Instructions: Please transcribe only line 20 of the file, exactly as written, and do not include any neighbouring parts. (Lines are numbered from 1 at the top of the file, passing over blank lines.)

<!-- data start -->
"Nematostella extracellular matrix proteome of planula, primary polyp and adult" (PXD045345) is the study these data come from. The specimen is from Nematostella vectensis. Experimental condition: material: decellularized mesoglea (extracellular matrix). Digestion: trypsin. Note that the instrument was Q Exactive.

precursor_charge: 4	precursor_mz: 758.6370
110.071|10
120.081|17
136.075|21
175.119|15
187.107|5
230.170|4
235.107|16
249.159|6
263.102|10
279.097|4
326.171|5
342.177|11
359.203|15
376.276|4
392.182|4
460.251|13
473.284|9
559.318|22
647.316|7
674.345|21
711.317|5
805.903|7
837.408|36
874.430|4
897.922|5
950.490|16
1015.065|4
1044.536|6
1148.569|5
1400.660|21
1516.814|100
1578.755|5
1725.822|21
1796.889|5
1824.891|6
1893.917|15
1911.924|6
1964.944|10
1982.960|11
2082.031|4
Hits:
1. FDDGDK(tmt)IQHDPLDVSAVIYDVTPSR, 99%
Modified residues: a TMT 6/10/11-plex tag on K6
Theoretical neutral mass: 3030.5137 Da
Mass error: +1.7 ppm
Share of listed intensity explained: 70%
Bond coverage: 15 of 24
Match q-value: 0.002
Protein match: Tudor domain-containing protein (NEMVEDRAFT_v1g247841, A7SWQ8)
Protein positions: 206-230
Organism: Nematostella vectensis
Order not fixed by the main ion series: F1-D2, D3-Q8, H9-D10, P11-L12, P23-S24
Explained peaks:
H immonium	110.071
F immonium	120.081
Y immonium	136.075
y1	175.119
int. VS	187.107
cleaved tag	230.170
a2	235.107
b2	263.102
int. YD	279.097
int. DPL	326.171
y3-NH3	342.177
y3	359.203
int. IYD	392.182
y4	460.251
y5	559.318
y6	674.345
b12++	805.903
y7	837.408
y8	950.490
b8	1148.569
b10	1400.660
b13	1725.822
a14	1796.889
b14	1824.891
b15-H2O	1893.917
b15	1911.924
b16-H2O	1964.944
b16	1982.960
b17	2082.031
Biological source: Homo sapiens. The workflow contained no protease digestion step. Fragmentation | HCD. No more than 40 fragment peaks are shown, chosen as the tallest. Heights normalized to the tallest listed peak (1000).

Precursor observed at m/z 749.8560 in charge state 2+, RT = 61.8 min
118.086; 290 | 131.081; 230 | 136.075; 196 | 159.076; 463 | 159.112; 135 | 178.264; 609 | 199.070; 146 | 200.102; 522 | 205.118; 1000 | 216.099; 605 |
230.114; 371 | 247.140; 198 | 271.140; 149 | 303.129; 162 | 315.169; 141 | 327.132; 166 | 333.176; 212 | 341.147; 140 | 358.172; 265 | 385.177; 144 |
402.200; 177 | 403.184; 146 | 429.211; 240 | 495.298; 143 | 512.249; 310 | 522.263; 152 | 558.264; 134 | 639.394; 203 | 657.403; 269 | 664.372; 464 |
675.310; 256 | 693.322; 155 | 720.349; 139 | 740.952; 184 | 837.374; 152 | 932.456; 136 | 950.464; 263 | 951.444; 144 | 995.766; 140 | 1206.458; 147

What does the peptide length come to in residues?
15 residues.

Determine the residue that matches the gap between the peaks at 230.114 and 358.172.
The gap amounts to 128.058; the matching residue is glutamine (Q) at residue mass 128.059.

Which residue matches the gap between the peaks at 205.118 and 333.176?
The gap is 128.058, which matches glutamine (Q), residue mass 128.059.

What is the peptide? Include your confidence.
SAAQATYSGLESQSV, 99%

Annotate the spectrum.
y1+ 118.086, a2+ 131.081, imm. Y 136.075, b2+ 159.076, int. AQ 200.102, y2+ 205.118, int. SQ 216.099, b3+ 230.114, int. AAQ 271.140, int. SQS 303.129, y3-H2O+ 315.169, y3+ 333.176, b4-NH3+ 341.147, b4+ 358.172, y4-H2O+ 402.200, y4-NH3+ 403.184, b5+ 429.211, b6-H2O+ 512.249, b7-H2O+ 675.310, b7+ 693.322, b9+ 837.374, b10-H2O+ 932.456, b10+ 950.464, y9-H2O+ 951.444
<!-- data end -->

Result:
559.318|22